Fortnightly Magazine - April 1 1996

Gas Price Behavior: Gauging Links Between Hubs and Markets

Price disparities make hedging difficult (em all the more since futures close before bid week ends. Even so,

a strategy helps.

Gas markets in the United States are complicated, dynamic, and evolving. They offer significant commercial opportunities for some companies, commercial hazards for others.

Many companies find it difficult to estimate the price they will receive for gas the next year, month, week, or day.

PURPA Debate Inches Forward in House

Divest yourself of generating plants or allow retail sales by competitors, and PURPA's mandatory purchase clause in section 210 will no longer hold.

That's the basic deal to be offered to investor-owned electric utilities under the Electric Power Competition Act of 1996 (H.R. 2929), a new bill to amend the Public Utility Regulatory Policies Act (PURPA) introduced by Rep. Edward J.

California Retains Affirmative Action Targets

The California Public Utilities Commission (CPUC) has decided not to increase voluntary goals for utility purchases from businesses owned by minorities and by women. The CPUC has also amended its rules on affirmative-action purchasing plans to state that "no penalty shall be imposed for failure of any utility to meet and/or exceed goals."

In 1988, the CPUC had set a goal that utilities must seek to purchase 20 percent of their goods and services from firms listed in the state-mandated program: 15 percent from minority firms and 5 percent from firms owned by women.

FERC Investigates ISOs

The Federal Energy Regulatory Commission (FERC) on January 24 held a technical conference on independent system operators (ISOs) and power pools, as part of its electric transmission open-access Notice of Proposed Rulemaking (NOPR). The FERC's question: Is it necessary in a competitive market for utilities to transfer control over transmission facilities to ISOs, and if so, what form should ISOs take? (18 CFR Part 35, Docket Nos. RM95-8-000 and RM94-7-001).

Low-usage Customers Bumped from Dsm Program

Despite complaints from customers, the Florida Public Service Commission (PSC) has approved Florida Power Corp.'s plan to reduce incentive payments under existing load-management rate programs by one dollar, and

to limit eligibility to customers that use at least 600 kilowatt-hours. The PSC said the usage limitation would "restore the cost-effectiveness" of residential load management, which is designed to reduce peak demand, not energy usage.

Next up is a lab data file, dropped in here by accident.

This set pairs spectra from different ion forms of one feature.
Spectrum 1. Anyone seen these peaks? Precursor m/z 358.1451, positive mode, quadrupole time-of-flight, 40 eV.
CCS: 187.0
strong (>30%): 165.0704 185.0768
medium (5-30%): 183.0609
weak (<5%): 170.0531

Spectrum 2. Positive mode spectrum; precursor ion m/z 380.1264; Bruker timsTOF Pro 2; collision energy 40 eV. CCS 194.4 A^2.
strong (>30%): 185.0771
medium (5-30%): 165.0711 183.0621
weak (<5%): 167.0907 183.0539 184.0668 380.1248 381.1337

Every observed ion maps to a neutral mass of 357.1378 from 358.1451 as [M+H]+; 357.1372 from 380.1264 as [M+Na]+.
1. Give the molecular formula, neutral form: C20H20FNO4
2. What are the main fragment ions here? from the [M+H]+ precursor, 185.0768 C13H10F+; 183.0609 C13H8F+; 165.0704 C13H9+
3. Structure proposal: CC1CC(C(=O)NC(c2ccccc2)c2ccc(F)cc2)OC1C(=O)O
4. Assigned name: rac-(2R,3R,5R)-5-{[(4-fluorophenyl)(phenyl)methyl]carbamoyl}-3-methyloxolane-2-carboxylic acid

The Economics and Politics of Western Coal

Wyoming and Montana

are cracking Midwest coal markets,

despite local protectionism.

As pressures build steadily toward deregulation and increased competition between electric power generators, Western low-sulfur coal is emerging as the most economical fuel option for an increasing number of companies. The low cost of delivered fuel and avoidance of capital outlays offer attractive savings.

Pipelines Gain Rate Flexibility

The Federal Energy Regulatory Commission (FERC) has approved a policy statement, Alternatives to Traditional Cost of Service Ratemaking for Natural Gas Pipelines, giving pipelines greater flexibility to use market-based, negotiated/ recourse, incentive, and other alternative rates (Docket Nos. RM95-6-000 and RM96-7-000). Pipelines may negotiate new rates with customers, but may not negotiate services that might degrade open-access service under Order 636. The FERC is still considering what type of service flexibility it should allow.

Industry Reorg. Prompts Same at Corporate Level

The California Public Utilities Commission (CPUC) has approved a corporate reorganization plan making San Diego Gas and Electric Co. (SDG&E) a wholly-owned subsidiary of a holding company structure formed by the utility. The utility said the reorganization would provide the separation of lines of business necessary to insulate regulated utility cash flows from the volatility and risk of competitive markets.

Blowing the Whistle on the Coal Train

Before the express train leaves the station, it's worth taking a look at the facts about new electric generating capacity in the United States.

Natural gas has become the primary energy source, accounting for about two-thirds of new capacity during the 1990. In contrast, market share for coal-which currently accounts for over 40 percent of all online capacity, and about 55 percent of online fossil-fuel capacity-is expected to grow only 10 to 15 percent in this decade.